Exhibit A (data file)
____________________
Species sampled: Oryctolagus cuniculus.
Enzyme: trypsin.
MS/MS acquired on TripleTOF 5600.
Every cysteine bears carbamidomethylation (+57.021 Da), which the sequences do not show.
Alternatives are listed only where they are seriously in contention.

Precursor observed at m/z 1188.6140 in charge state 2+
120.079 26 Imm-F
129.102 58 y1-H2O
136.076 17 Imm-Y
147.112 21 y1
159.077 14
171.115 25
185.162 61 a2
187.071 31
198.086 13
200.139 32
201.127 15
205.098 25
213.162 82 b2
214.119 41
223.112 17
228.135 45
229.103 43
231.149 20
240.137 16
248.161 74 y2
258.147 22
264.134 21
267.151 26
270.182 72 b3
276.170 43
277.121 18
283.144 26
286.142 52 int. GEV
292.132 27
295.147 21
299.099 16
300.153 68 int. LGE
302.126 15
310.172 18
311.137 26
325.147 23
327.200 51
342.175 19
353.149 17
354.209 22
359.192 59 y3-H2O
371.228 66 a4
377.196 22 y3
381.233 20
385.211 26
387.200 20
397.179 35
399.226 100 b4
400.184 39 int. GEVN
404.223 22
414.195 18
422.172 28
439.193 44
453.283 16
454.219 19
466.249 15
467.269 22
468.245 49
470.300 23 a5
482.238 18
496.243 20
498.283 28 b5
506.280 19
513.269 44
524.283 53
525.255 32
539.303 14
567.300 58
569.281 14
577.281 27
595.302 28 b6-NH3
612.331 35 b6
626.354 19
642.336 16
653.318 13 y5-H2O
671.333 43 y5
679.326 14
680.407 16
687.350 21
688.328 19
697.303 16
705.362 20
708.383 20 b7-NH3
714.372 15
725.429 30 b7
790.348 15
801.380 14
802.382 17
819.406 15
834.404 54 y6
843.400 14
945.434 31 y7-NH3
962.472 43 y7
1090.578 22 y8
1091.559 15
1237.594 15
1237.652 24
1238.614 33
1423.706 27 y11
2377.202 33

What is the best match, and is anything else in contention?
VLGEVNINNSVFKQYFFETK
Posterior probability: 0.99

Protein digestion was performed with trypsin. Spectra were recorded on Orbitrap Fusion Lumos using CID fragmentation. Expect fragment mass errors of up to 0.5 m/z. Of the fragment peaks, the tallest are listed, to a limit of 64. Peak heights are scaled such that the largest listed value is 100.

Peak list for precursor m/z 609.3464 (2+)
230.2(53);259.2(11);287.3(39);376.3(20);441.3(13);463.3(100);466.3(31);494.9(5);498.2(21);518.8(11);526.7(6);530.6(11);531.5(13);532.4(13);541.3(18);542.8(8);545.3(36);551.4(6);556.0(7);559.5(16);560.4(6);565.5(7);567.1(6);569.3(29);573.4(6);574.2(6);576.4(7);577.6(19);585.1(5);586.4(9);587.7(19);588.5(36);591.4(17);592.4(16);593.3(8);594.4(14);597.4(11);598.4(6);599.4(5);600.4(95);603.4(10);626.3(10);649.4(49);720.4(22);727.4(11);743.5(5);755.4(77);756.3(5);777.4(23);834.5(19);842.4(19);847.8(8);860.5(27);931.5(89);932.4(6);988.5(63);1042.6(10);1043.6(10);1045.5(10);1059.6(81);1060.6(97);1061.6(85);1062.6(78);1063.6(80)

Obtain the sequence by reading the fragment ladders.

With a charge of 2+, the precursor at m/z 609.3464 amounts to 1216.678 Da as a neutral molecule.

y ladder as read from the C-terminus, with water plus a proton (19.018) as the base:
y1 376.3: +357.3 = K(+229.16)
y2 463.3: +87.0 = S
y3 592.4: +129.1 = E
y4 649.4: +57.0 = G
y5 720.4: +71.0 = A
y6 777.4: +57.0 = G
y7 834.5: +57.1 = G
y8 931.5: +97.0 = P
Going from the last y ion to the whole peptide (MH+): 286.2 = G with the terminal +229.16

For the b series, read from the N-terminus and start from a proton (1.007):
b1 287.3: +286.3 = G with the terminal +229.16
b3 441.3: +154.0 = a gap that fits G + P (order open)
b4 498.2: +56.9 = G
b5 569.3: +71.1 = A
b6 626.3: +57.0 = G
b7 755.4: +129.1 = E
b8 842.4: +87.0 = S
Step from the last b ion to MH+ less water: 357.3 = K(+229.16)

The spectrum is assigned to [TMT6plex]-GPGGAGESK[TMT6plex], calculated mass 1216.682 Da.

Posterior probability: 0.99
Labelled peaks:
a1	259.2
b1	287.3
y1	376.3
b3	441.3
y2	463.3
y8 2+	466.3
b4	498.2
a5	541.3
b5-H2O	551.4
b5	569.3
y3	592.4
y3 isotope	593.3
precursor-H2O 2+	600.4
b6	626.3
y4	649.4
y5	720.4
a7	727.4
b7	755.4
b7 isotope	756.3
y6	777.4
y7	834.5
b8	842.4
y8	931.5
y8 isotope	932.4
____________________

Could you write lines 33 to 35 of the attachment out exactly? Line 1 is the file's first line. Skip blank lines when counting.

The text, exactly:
283.144 26
286.142 52 int. GEV
292.132 27